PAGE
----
– Michael McCarthy, The Moth Snowstorm

Lubomyr Melnyk is a Ukrainian-Canadian pianist and composer who turned 70 in December. He is the key exponent of continuous music, “a piano technique based on extremely rapid notes and complex note-series, usually with the sustain pedal held down to generate harmonic overtones and sympathetic resonances”. Melnyk invented continuous music in the 1970s and there’s a 1978 album, KMH: Piano Music in the Continuous Mode, on Spotify. He remained busy throughout the 1980s but in recent years was languishing until the Erased Tapes label rediscovered him in the early 2010s. Melnyk apparently asked: “Where were you when I was 30?”

Melnyk is the eminence grise of Erased Tapes, home to Nils Frahm, Olafur Arnalds, A Winged Victory for the Sullen, and so on. His Erased Tapes bio describes the genesis of continuous music: “He began to play a new kind of music, spontaneous and improvisatory… Using the sustain pedal to create echo and reverb, he transformed free-flowing cascades of notes into hypnotic waves of sound”. His own site attests to the music’s “meditative and metaphysical” aspects. Reading this self-endorsement I think: “We’ll be the judge of that, thank you very much” and also “Yes, that’s right”.

I saw Melnyk on January 24th, with my wife Sharon in a converted cinema in Hackney. Leaving the country for a concert is a big event so we ration these trips for shows that we expect to be be really special and it was extraordinary. The show was a 70th birthday celebration organised by Erased Tapes. They signed him when he was in his early sixties, and his Erased Tapes comrade Peter Broderick collaborated on his 2013 album Corollaries, which won attention his earlier work had not. He played pieces alone and with Peter Broderick and Hatis Noit. As Melnyk wound down his final piece I felt this pang of sadness, which though unexpected was no surprise, because I did not want to let go of the moment. I wondered if I’d ever share a space with Melnyk again. I was going to miss being in a room with him and his piano. I’d love to be there right now.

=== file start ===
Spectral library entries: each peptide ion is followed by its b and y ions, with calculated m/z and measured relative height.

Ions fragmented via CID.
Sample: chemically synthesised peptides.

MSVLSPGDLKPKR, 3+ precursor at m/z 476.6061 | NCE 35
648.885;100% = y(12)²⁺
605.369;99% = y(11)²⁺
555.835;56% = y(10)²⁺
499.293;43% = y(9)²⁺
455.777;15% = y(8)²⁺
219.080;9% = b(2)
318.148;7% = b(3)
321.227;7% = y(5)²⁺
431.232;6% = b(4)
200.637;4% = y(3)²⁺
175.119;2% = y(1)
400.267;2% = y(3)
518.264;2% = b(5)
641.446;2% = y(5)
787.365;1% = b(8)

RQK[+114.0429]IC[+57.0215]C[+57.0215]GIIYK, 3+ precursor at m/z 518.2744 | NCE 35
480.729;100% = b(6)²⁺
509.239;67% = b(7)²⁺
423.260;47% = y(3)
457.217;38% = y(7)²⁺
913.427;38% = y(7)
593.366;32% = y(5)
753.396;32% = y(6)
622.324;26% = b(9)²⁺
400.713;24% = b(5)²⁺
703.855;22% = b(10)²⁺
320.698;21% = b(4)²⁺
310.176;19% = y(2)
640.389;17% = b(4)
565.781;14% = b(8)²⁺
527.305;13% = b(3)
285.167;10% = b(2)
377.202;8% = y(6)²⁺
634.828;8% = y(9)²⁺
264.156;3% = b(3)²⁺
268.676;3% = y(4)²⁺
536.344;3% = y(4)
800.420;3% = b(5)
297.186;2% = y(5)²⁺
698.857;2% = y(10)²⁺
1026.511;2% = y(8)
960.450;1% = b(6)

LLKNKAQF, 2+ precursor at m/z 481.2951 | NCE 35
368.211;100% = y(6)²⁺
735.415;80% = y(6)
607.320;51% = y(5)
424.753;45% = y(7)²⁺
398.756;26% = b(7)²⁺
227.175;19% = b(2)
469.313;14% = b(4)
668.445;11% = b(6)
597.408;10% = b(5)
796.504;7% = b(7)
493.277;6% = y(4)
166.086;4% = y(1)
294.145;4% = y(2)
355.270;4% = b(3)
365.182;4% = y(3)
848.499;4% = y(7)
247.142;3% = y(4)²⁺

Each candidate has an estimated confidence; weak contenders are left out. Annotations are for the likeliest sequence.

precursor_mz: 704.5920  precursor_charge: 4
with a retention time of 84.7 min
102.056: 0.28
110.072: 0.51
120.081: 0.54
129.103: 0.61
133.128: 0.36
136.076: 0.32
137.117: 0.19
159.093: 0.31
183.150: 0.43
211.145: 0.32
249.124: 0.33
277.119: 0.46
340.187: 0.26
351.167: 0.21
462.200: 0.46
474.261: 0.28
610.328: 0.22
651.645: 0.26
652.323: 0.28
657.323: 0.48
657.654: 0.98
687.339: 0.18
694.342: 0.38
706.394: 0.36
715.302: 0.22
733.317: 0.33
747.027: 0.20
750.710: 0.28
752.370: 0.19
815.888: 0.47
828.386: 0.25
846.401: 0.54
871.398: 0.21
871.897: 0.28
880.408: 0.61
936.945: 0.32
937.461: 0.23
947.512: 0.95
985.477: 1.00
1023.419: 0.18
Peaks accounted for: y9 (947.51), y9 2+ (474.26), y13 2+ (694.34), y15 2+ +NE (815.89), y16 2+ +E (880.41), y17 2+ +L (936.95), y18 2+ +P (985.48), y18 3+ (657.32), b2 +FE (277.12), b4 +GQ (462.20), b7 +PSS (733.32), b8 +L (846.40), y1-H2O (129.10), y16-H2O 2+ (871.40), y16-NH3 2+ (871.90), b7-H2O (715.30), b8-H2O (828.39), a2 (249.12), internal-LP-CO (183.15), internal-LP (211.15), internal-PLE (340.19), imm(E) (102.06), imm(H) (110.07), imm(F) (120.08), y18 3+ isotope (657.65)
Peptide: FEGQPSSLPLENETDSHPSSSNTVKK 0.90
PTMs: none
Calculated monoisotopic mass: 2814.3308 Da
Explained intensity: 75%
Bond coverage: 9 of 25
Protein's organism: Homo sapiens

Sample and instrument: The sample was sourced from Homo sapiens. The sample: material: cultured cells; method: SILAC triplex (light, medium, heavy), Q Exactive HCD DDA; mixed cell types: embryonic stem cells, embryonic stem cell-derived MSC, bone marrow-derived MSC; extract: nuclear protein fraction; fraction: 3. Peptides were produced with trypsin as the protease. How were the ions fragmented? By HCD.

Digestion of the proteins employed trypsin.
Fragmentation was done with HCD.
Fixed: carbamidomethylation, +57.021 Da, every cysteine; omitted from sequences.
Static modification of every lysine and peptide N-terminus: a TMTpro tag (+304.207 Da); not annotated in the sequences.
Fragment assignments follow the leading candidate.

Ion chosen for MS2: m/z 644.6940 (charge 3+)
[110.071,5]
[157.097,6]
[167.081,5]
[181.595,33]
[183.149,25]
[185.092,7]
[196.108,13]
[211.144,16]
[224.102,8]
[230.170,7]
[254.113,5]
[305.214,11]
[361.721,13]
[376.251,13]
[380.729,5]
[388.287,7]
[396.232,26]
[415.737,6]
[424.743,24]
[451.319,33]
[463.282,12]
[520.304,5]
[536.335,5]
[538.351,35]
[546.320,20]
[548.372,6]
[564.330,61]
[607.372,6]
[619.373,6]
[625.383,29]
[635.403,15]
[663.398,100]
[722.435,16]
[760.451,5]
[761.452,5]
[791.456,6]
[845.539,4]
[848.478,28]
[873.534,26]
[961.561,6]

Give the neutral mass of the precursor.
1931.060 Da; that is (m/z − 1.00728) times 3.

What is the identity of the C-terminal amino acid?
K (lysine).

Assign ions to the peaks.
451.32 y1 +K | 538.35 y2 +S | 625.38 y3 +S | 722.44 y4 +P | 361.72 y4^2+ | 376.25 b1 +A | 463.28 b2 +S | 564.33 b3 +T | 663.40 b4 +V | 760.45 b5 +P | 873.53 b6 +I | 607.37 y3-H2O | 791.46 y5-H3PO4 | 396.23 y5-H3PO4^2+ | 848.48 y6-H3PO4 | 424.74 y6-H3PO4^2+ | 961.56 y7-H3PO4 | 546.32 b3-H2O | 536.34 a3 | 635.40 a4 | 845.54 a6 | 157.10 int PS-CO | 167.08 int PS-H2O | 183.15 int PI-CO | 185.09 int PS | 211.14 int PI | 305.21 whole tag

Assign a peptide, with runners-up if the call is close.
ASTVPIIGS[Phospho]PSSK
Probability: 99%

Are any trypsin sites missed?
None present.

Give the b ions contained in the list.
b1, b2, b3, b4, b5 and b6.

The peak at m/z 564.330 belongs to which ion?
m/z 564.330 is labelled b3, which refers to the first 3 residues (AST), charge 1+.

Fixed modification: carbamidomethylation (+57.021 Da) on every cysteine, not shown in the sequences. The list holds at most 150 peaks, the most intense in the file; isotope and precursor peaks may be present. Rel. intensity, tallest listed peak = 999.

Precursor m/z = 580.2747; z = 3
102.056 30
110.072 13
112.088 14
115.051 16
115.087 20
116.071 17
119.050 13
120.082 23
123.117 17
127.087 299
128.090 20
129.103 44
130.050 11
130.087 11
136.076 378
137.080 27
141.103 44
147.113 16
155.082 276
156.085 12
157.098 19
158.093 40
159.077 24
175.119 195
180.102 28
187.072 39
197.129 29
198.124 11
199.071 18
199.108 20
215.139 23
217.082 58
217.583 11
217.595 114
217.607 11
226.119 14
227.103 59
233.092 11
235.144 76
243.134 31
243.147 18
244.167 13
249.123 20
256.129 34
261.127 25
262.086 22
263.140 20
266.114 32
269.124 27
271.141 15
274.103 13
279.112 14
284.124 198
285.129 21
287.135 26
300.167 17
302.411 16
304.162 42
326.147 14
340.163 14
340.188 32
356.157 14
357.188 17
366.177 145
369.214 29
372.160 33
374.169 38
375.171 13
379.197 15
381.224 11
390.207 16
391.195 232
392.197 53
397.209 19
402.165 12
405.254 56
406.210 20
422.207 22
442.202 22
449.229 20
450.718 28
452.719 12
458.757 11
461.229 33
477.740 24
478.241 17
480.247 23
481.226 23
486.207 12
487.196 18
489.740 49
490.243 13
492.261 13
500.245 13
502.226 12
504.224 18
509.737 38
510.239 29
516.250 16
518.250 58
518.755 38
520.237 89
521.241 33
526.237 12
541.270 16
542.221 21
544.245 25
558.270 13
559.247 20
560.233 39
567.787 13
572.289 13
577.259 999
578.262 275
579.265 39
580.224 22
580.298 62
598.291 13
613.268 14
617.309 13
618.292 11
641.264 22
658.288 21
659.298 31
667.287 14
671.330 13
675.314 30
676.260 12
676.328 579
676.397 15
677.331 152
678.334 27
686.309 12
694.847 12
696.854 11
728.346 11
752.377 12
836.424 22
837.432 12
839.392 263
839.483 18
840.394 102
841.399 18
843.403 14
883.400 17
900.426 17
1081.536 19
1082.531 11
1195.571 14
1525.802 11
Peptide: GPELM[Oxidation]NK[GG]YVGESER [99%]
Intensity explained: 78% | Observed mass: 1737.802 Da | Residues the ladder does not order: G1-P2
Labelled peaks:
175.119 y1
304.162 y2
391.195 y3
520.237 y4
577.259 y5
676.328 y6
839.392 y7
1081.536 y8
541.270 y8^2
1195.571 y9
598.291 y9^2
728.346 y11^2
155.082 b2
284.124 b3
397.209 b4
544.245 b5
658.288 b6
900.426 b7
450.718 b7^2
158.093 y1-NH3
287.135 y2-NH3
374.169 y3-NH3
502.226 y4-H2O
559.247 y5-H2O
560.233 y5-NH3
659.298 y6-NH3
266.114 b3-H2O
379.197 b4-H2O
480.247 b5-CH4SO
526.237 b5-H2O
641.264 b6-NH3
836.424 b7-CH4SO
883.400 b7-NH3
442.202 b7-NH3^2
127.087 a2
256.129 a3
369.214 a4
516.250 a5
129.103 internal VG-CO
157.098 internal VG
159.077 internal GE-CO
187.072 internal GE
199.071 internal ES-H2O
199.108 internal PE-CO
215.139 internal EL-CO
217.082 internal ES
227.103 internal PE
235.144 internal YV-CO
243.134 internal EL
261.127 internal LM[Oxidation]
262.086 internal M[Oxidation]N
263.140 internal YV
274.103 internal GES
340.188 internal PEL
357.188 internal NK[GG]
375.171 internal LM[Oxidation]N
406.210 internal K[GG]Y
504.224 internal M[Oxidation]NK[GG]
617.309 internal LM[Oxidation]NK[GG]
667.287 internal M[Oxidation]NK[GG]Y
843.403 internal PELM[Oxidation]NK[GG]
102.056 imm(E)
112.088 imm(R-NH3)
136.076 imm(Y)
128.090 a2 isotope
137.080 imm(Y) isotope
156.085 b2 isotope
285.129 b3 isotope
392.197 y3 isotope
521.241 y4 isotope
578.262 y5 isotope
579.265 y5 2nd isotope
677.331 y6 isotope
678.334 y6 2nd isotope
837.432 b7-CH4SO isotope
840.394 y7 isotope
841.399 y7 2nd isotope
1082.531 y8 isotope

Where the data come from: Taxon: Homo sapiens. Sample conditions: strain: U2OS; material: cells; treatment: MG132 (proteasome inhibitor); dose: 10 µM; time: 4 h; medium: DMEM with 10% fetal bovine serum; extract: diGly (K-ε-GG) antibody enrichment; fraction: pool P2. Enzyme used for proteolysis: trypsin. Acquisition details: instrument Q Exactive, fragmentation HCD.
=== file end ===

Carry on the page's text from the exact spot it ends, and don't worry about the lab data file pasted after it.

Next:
In practice, continuous music means that Melnyk plays long pieces that build and evolve, ebb and flow, inexorably, ever-changing. He moves in complex coruscating arpeggios up and down the keys. He plays with the speed and intensity of the Dead Kennedys and the delicacy of the Cocteau Twins. The sound is ocean waves then raindrops sprinkling a lake. Patterns repeat but subtly shift like Michael McCarthy’s grasslands rippled by the wind. The music is physical: you feel it in your chest and your belly as much as you hear it. When I really stay with a Melnyk piece I can feel it in my breathing and in the way I connect with the ground. At the show, as Melnyk and Peter Broderick were finishing up ‘Pockets of Light’, I noticed my heart was beating in time with the music. It just was!

There are a few nature metaphors there and this is by deliberate design of Melnyk. His 2015 album was called Rivers and Streams and he said then that his playing was akin to water: “flowing and ever connected”. He said he was influenced by minimalist composers and I can hear sacred minimalism in Rivers and Streams, ‘Pockets of Light’, and Fallen Trees, but the sacred object is the natural world.

I had read a bit about Lubomyr Melnyk before flying to London, and I’d listened to him a lot, and I had been looking forward so much to seeing him. I’d read him compared to Rasputin, and I’d seen his prodigious beard, and I imagined some haughty Franz Liszt character. I understood he had claimed to be the Jimi Hendrix of the piano or somesuch and this was fine. I’ve been to a lot of shows by half-ironic performers who are embarrassed to be as good as they are or to allow their work to mean as much as it could. I was looking forward to seeing someone who knows he is the greatest and does not apologise. I was expecting greatness and seriousness from Lubomyr Melnyk, and that was going to be quite enough. I was expecting to witness mastery. I wasn’t expecting as much joy. I had him wrong.